There’s something unbelievably satisfying about braised short ribs. Brown them deeply, add some wine, stock and a few aromatics. Stick it in the oven for a couple hours and walk away. Something wonderful happens. Magical. It’s slow food. It’s good food.
Braises with bones are better. Make no mistake. But there’s enough goodness in the short ribs that it doesn’t matter. Enough connective tissue. Enough marbling. Umami. Wow. I grab them whenever I see them. They make fantastic stew. And who doesn’t love stew?
The generic beef stew meat at grocery stores is usually cut from the hip. It’s not good. Just look at it. No marbling. No promise. No hope really. Your butcher can fix you up with chuck. That’s good. But if you can get short ribs… that’s great.
These braised short ribs strike a nice balance between a deeply flavourful sauce and tender, beefy meat. Serve them with a bit of crusty bread to sop up the leftover sauce. Or with a tangle of pasta. Tagliatelle works. You don’t want to serve them with a big pile of mashed potatoes though. That mutes the sauce. Let it shine. You made something awesome. You’re a star. Make sure everyone knows it.
There aren’t a lot of ingredients this stew. No potatoes. No mushrooms. No carrots in the final product. It’s really important to use great ingredients to get a great result. There’s nowhere to hide. Good meat. Decent wine. Good stock. A few vegetables. And, in this case, a bit of pork. Pancetta in fact. Adds a bit of saltiness, a bit of richness. You won’t even know it’s there – but it adds a little something extra.
The key to this recipe is the browning of the meat. This is critical. The Maillard reaction makes it what it is. There’s no short cut. No secret. Just wait. Tough it out. Brown the meat. Brown it deeply. Do this one thing and your guests will rave.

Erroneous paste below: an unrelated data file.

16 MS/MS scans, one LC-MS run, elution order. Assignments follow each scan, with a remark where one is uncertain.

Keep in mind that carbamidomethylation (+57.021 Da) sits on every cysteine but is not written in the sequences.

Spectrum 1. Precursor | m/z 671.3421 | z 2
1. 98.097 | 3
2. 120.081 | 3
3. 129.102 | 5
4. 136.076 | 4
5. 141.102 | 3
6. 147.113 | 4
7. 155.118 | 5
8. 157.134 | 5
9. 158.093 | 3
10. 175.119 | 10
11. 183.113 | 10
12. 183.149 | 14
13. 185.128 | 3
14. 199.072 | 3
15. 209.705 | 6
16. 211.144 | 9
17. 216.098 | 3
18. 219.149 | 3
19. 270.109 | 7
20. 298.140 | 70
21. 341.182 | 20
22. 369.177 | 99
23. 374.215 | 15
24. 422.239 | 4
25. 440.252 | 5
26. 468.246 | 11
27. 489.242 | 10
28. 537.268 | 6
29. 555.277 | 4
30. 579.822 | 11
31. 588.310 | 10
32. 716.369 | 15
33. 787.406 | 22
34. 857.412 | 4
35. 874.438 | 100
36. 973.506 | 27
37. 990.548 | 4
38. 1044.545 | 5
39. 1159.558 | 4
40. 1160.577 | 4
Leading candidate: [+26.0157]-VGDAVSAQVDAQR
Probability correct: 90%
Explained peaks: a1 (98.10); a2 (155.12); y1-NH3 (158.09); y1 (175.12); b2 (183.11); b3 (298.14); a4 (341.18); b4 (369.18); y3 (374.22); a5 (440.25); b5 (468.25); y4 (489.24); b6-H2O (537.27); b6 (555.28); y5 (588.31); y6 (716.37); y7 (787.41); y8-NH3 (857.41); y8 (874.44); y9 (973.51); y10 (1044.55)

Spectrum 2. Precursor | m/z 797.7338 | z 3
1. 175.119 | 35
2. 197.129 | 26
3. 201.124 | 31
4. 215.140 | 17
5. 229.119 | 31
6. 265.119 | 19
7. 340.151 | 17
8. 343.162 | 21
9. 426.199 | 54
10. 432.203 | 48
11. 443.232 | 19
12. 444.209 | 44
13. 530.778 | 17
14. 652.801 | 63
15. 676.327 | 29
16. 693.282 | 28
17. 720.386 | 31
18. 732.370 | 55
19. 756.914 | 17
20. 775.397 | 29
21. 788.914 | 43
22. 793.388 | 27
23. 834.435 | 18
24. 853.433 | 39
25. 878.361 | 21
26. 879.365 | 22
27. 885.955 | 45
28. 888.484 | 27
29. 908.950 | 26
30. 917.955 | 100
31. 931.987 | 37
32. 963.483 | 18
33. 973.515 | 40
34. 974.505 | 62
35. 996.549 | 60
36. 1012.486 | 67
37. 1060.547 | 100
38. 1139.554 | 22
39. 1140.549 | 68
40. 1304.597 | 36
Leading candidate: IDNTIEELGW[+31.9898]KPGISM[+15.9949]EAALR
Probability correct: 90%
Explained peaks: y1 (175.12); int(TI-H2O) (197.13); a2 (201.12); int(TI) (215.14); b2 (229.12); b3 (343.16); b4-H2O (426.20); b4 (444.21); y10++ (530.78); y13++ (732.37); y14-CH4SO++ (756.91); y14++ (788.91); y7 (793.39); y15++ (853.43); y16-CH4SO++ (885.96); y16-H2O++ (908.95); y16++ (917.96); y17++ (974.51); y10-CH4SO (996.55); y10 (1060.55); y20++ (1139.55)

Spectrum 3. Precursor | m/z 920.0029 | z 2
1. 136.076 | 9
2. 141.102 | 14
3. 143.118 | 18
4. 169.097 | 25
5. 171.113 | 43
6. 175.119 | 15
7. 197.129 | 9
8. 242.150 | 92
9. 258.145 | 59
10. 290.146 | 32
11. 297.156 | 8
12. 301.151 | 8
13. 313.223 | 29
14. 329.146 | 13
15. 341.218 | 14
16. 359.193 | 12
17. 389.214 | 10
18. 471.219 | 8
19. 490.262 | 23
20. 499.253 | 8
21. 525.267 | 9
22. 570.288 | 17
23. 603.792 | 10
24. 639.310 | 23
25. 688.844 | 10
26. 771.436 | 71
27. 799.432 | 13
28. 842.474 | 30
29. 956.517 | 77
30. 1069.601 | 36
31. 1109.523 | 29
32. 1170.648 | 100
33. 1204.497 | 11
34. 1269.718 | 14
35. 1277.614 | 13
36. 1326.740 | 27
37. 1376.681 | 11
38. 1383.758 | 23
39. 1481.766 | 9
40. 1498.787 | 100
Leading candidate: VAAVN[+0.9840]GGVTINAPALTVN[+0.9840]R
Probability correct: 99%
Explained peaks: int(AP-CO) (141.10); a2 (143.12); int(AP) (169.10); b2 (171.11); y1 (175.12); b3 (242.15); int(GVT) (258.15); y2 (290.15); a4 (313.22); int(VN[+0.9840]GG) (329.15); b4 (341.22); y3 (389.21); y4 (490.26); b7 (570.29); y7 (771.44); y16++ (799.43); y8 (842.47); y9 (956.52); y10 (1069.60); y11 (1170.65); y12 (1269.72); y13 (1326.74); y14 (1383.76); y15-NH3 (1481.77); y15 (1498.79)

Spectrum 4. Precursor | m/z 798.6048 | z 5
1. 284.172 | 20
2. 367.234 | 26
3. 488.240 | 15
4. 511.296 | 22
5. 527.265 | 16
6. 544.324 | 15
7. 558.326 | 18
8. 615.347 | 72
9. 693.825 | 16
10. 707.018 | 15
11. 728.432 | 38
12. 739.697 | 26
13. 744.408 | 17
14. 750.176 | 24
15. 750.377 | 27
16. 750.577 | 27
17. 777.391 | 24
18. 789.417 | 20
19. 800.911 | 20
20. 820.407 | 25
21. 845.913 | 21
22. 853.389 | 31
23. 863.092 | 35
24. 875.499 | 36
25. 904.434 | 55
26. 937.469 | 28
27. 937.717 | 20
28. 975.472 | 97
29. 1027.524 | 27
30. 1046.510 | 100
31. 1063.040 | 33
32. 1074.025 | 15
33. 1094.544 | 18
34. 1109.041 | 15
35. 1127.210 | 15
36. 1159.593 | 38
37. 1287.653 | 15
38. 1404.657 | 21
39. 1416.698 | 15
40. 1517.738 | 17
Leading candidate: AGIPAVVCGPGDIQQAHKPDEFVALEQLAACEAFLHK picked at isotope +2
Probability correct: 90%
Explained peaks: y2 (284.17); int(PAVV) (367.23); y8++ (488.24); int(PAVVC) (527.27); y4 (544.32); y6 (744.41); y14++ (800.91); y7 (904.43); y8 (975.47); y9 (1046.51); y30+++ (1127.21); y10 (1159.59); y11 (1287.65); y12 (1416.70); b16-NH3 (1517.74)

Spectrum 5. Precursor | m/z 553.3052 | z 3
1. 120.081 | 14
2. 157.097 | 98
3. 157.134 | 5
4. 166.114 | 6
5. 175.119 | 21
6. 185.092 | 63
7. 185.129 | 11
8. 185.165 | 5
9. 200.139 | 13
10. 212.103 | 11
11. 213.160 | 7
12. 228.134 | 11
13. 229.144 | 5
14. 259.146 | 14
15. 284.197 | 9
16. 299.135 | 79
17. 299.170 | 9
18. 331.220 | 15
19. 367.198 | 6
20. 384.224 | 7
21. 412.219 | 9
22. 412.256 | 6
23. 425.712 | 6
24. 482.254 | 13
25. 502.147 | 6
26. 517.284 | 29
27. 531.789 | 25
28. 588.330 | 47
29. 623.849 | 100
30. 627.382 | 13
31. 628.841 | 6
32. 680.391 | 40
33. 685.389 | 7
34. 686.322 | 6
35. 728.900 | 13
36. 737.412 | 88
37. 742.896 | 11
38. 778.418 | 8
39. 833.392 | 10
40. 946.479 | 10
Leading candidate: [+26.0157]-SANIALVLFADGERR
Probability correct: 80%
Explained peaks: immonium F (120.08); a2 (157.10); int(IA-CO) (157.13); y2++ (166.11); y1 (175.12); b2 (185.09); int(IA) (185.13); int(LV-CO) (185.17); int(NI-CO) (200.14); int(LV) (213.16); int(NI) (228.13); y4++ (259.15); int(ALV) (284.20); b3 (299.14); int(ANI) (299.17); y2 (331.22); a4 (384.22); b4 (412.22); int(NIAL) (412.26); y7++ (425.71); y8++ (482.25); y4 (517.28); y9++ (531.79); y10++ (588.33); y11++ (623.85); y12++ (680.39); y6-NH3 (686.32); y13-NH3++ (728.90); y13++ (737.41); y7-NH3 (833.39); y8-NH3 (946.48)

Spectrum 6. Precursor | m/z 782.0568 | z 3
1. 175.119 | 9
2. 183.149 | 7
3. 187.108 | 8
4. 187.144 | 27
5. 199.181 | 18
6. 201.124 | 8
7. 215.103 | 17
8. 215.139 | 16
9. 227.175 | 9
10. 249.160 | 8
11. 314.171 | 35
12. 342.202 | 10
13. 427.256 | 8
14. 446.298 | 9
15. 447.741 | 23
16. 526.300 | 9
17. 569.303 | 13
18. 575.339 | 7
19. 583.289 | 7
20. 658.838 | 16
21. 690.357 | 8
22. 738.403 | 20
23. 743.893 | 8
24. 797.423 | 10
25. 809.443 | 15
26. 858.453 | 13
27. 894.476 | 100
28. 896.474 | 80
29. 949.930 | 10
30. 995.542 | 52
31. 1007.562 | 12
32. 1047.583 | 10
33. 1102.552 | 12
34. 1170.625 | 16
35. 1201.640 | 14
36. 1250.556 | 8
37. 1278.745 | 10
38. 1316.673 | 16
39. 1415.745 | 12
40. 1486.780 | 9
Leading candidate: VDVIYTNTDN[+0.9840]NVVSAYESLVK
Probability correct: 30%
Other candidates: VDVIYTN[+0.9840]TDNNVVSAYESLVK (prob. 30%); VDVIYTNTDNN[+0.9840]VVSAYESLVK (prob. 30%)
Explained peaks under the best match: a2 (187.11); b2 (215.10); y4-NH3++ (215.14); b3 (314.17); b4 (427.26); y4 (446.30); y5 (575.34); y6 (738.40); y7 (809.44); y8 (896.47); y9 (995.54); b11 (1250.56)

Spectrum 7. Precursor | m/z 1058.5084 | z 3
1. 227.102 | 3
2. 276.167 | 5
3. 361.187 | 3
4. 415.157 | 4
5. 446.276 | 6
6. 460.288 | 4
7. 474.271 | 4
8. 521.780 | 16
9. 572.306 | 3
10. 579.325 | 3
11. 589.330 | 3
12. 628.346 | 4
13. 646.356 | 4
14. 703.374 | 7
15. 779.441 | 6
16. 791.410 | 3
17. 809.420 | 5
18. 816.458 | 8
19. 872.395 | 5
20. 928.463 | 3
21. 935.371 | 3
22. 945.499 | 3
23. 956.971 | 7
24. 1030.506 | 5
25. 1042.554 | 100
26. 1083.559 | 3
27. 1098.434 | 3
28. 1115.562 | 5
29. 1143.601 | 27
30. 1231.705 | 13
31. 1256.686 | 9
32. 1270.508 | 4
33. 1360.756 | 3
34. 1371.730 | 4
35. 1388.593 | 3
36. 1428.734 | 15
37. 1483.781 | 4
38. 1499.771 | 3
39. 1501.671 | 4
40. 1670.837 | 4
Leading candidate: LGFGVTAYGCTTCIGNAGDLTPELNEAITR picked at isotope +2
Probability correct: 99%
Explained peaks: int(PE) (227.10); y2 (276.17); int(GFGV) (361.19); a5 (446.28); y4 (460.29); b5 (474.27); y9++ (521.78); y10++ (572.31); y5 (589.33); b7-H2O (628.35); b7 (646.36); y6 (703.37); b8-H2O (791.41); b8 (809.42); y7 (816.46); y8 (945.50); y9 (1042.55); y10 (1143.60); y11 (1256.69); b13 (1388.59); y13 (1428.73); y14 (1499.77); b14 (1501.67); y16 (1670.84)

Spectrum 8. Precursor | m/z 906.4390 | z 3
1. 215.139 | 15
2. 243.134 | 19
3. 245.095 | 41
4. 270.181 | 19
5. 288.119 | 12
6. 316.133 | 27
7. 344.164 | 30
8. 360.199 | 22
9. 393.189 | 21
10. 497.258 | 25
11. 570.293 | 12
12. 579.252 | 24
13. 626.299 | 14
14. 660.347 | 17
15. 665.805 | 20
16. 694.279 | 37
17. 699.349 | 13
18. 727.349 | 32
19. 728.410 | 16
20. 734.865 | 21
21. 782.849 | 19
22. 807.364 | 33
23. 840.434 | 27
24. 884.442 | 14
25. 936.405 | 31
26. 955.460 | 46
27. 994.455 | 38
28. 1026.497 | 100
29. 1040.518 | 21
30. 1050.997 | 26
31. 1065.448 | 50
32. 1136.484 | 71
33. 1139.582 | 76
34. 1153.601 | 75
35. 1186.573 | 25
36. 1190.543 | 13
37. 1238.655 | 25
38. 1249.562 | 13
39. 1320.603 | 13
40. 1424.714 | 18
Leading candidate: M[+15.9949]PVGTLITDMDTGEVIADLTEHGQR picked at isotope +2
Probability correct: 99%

- 6 lbs boneless short ribs or 12 bone in short ribs cut English style - 4-5 inches long
- olive oil to brown the short ribs
- 4 oz mild pancetta diced
- 1 large onion coarsely chopped
- 1 large leek coarsely chopped (white and light green portion only)
- 2 carrots coarsely chopped
- 3 cloves garlic crushed
- 2 Tbsp tomato paste
- 1 bottle red wine - something you would drink
- 4 cups veal or chicken stock
- 3 sprigs thyme
- 2 bay leaves
- 1/4 tsp black pepper
- salt to taste
- fleur de sel to finish if you have it
- Pre-heat your oven to 325F.
- Heat a big dutch oven over medium heat. Add enough oil to generously film the pan.
- Working in batches, deeply brown the beef on all sides. Take your time. You are going to spend 15-20 minutes on this. It is THE critical step. This is where the depth of flavour comes from. This is magic.
- Once you have finished browning the meat spoon out all but about 4 Tbsp of fat from the pan. Add the pancetta and cook until golden - about 2 minutes.
- Reduce heat to medium low and add the onion, leek, and carrot. Cook, stirring occasionally, for about 10 minutes. Add the garlic and tomato paste. Cook 2 minutes more, stirring constantly.
- Add the wine. Bring to a boil and let simmer 5-10 minutes.
- Return the beef to the pot along with 4 cups veal or chicken stock.
- Make a bouquet garni and nestle it in with the beef.
- Cover the pot with a sheet of aluminum foil and then the lid. This creates a better seal and makes cleaning up easier.
- Place the dutch oven in the oven. Check for doneness after about 2 hours. You are going for fork tender. If it's not ready put it in and cook another 30 minutes. Check again. If it's still not fork tender then let it go another 15-20 minutes. It will be done by the 3 hour mark.
- Remove the dutch oven from the oven and remove the meat and bouquet garni. Discard the bouquet garni and tent the beef with foil.
- Strain the sauce, pressing down hard on the onion/leek/carrot mixture to extract all the liquid. If you can force a bit of the vegetable pulp through the strainer that's good too. It adds a little something but it's not critical.
- Return the strained sauce to the pot and simmer to reduce by half. This takes about 20-30 minutes.
- Return beef to pot and simmer to warm the beef through.
- Serve braised short ribs and sauce with crusty bread. Or serve it on spätzle or tagliatelle.
Take the time to deeply brown your meat. Browning meat creates all kinds of flavour compounds. It's called the Maillard reaction and it's fundamental to cooking.
A bouquet garni is just the thyme and bay wrapped up in a couple of green leek leaves and secured with a string. It makes digging the thyme out much easier at the end.
Chicken stock will do but if you can get veal stock it makes a difference.